For many consumers even the existing Honeycomb tablets are agreat choice. It has the best web browser — which is what mostpeople do with such devices past the novelty stage — and the bestemail client. Most of the devices feature incredible hardware withan amazing 720p+ screen. If you really want a tablet (even though acheap laptop is often a better choice), they are compellingoptions.

Apple Is Too Good For Their Own Good

When I wrote my original piece on Android, the theory was notthat Android was, in itself, a winner. The theory was that Applewas doing too well.

Apple threatened everyone. They threatened set top box makers.They threatened eBook makers. They threatened laptop makers. Theythreatened software makers. They threatened chipset makers. Theythreatened the huge gaming hardware market. They threatened thephotography and video capture markets.

Apple, through a broad reach and an excellence in delivery, madeevery other company their enemy. It threatened a centralization ofbroad-reaching platform control that has never been seen: It hadthe potential of making the 1990s Microsoft look impotent.

Android came at the right time, and with a backer like Google itoffered the “honest partner” those nervous hardware makers needed(filling in the role that Microsoft relinquished when it startedalienating its partners). It was the counterassault, and it hassucceeded brilliantly, despite a number of missteps along theway.

It would have remained a fringe toy if Apple weren’t sosuccessful at what they do. Apple made Android what it istoday.

The same thing is happening in tablets. The army lining up tomake Android on tablets succeed endlessly grows: There are a lot ofnervous companies desperate to ensure that the industry is notmonopolized. They will make it succeed.

The only real wildcard in all of this is whether Google remainsin the hearts of those organizations (there has been somealienation), and what the effect of legal efforts will be. MaybeOracle will win an injunction, Apple will take down Samsung inpatent court, etc. Those can’t be accounted for.

But outside of that, a single fringe entrant, over half a year,has captured 10% of the tablet market. That seems extraordinary. Isee that in very different terms than many others.

On Why I Write These Entries

I get quite a few emails related to this blog, many of whichoffer suggestions on the content. Some offer advice on keeping to acertain message (quite a few asking for more database relatedfocus, less on mobile), how to cater to social news better byadding infographics and graphics, etc.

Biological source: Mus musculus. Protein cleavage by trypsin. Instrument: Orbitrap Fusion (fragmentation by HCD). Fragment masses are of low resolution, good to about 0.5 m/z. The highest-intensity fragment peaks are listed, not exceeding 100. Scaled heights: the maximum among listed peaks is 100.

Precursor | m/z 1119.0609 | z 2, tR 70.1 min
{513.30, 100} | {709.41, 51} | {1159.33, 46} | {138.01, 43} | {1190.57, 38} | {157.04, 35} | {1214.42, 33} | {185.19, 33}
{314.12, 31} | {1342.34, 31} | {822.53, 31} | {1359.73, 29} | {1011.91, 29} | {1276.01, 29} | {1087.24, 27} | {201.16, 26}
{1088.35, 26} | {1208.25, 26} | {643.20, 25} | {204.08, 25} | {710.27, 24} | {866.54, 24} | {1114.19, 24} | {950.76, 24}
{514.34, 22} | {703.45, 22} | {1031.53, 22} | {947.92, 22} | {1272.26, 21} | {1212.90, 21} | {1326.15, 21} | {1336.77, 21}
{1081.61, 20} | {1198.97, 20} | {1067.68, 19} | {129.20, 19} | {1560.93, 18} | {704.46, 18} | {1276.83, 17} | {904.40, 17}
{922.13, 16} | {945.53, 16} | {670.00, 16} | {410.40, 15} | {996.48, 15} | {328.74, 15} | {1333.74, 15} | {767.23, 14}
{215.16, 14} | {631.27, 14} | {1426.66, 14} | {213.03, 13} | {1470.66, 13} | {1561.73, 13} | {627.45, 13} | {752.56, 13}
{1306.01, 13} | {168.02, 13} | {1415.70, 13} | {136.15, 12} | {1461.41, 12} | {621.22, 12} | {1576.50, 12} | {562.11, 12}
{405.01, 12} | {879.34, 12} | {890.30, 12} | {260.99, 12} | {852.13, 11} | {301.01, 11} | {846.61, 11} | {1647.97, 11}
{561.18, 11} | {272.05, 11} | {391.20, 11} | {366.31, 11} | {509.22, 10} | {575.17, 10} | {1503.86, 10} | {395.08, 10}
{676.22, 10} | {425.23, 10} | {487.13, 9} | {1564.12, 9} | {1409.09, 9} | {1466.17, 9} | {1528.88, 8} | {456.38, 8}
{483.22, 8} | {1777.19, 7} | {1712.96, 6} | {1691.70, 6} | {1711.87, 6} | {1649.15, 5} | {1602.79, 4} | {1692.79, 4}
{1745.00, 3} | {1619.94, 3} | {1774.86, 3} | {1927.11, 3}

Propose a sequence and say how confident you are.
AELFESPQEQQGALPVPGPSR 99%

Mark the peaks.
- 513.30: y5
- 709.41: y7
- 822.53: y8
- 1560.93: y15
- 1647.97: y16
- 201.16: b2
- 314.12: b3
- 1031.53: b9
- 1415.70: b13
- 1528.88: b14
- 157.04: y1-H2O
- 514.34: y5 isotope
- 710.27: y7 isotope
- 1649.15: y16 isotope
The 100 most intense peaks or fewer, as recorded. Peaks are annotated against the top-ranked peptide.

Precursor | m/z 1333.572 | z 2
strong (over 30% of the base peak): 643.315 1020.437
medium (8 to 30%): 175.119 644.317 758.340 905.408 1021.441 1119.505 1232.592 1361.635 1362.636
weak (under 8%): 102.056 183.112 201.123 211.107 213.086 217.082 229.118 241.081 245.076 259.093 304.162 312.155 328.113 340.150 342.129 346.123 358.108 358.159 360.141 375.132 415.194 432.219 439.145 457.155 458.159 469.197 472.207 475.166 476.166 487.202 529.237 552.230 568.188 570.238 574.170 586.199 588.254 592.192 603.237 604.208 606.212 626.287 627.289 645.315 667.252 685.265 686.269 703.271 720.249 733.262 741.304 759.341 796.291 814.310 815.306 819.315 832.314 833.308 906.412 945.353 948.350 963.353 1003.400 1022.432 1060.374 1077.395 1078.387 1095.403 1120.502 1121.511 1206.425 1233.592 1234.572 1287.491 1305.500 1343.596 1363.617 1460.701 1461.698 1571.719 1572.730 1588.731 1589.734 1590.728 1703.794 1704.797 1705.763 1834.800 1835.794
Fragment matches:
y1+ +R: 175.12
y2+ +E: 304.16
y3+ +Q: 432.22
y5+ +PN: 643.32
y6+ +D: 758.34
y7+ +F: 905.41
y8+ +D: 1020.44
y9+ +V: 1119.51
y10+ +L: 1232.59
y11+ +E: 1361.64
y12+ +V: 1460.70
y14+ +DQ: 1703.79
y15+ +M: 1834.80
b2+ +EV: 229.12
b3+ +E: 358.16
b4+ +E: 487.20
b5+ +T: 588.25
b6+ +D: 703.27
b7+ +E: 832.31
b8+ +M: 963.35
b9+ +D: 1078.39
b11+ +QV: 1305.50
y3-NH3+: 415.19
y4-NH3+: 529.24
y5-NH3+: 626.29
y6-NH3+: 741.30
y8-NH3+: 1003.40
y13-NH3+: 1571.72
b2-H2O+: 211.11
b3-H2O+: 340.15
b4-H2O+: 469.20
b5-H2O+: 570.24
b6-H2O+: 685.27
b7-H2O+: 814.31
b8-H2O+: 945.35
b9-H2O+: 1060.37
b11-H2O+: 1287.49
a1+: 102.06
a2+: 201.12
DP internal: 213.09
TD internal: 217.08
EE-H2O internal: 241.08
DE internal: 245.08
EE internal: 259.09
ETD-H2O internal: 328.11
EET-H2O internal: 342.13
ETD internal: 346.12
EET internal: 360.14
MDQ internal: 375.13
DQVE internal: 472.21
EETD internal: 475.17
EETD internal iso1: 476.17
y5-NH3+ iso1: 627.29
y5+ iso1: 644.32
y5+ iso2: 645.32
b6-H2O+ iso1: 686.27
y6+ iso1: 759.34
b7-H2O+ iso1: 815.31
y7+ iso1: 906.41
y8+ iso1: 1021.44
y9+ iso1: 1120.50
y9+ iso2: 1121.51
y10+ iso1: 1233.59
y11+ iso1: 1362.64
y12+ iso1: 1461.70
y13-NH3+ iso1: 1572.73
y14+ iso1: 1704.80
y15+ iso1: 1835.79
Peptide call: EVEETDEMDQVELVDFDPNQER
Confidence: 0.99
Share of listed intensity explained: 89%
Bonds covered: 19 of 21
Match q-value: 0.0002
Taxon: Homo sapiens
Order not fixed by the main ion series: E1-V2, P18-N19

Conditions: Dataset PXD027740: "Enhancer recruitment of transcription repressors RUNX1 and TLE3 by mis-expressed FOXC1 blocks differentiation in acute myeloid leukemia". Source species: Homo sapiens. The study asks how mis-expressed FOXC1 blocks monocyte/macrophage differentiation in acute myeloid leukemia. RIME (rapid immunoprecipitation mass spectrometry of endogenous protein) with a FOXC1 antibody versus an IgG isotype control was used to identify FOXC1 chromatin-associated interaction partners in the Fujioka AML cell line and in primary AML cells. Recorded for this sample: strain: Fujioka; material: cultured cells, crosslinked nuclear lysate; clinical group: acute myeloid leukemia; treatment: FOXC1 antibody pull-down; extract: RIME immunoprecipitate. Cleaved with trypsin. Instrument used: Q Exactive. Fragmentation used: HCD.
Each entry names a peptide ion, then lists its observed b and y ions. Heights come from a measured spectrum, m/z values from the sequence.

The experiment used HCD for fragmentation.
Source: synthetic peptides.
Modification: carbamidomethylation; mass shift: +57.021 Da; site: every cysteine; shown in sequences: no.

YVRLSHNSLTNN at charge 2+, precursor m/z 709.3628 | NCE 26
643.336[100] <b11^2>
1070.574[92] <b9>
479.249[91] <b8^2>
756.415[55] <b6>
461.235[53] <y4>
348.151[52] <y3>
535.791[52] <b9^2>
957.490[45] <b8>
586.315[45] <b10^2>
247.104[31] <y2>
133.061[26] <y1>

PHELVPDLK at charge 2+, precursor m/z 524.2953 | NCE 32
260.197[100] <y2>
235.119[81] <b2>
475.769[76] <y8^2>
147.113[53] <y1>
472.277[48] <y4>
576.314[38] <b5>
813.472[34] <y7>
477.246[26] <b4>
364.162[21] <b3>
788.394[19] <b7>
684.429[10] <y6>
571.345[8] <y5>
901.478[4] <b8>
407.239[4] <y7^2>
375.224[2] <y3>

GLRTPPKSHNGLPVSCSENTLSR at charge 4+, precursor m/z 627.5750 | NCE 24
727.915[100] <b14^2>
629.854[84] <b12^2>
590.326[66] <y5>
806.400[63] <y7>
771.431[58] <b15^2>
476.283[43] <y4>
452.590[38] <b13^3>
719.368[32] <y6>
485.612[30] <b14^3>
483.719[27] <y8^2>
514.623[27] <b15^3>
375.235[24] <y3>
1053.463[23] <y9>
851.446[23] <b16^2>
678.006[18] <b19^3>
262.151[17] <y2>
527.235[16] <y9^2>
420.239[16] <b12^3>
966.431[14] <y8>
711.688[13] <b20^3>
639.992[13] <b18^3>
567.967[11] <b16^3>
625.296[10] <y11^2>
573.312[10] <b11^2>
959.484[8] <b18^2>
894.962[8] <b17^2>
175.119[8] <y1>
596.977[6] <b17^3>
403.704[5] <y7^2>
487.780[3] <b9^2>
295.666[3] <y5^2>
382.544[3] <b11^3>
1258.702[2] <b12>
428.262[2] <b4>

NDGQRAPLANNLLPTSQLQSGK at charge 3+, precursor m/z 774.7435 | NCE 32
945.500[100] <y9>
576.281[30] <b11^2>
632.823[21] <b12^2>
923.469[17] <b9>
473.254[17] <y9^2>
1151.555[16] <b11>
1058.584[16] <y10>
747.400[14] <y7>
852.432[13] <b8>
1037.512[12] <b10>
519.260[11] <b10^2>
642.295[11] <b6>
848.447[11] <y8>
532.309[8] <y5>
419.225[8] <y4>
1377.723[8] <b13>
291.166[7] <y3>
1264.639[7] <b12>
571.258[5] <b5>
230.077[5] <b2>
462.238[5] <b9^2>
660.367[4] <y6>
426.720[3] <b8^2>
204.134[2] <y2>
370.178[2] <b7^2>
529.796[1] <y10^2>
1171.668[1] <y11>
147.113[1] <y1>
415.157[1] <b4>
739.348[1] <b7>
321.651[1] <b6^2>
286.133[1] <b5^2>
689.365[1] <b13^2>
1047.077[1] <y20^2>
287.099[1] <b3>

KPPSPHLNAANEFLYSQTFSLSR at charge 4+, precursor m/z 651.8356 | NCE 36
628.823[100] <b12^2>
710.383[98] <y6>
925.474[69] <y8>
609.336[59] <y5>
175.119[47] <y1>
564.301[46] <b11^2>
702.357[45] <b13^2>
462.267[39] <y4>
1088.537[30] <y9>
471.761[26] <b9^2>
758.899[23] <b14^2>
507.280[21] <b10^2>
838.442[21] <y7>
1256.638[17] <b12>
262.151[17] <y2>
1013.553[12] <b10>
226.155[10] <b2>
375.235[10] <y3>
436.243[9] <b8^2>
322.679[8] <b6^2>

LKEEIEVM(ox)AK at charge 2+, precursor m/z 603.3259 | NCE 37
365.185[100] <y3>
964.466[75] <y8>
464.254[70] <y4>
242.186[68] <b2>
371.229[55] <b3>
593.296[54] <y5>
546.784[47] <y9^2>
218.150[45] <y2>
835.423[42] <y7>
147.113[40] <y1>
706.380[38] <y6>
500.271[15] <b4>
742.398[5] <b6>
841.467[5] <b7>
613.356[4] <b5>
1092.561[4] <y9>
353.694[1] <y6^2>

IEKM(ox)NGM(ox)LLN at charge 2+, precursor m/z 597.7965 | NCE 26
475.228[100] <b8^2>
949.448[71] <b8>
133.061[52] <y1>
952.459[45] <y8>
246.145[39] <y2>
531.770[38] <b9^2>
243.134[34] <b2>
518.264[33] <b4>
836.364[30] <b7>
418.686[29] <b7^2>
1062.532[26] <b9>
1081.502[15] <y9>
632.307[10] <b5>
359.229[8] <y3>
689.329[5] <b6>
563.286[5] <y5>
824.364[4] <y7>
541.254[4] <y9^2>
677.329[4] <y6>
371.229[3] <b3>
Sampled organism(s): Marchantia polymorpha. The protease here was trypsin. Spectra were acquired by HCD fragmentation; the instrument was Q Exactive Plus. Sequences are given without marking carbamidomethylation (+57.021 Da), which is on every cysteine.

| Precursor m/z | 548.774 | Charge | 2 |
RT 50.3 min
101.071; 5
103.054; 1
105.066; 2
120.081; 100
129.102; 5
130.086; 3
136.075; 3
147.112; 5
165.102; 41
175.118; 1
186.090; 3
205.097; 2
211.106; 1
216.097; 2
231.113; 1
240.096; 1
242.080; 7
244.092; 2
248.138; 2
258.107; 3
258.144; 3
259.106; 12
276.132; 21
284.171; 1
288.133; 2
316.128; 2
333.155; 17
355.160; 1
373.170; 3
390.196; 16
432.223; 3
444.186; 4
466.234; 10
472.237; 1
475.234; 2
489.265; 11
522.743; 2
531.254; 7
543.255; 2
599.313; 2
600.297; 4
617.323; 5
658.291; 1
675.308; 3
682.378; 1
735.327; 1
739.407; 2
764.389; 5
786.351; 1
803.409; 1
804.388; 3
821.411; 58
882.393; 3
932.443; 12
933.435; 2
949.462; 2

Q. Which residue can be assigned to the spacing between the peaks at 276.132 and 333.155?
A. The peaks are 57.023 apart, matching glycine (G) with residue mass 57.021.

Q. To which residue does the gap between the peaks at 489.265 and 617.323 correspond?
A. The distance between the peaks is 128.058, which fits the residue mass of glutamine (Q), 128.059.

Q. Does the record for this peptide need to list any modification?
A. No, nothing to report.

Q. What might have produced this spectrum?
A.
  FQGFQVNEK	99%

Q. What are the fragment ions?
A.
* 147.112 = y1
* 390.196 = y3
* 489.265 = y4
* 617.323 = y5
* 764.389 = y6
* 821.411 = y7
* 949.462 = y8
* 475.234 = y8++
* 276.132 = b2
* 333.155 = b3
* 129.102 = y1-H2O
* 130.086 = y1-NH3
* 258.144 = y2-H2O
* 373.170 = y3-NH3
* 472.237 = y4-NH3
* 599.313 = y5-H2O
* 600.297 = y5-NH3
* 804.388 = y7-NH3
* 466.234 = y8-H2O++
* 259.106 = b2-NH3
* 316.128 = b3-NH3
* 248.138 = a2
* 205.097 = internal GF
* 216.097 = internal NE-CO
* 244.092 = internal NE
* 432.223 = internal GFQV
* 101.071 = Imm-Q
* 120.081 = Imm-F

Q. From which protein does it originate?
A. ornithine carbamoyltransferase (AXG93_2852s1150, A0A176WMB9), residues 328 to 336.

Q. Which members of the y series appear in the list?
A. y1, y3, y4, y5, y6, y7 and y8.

I greatly appreciate these emails, and thank the writers fortaking the time to pen them, but I do think it’s worth spending amoment to describe my motivations.

This is not a professional blog and I am not a professionalblogger. I don’t make a penny from readers (it actually costs memoney, though I use these servers for other things). I don’t pushAmazon affliate links, and you won’t hear me talk about sponsors.There are no ads on these entries.

I have no motivation to target content for Hacker News orReddit. If anything I cringe when entries find their way on thosesites, bringing in the armies of pedants looking to discounteverything I’ve written on a technicality.

I don’t monitor analytics (although it’s on the main sitebecause one day I’ll get around to doing something with it). Idon’t know why people read any of these entries, or how many peopledo. If it wasn’t for the emails, I would assume I were talking tomyself.

Instead it’s a place for me to cathartically make comments,often to pen thoughts to what others have written.

Those response thoughts are often negative. Over the years I’vetaken on various imaginary foes, including Jeff Atwood, Joe Stump,John Gruber, Marcos Arment, among others.

The reason negative responses pervade is simply because “Iagree” isn’t really worthy of a post, is it Quoting someone elsewhose opinion mirrors your own is hardly worth the time. That’swhat “like” buttons are far.

Yet we live in amazing, amazing times. I marvel at howincredible the technology and products around us are. The fewgrievances about activities of some tech companies are, by andlarge, minor.

But when I read something I disagree with, especiallyif I see others running with that message, sometimes I’ll respondon here.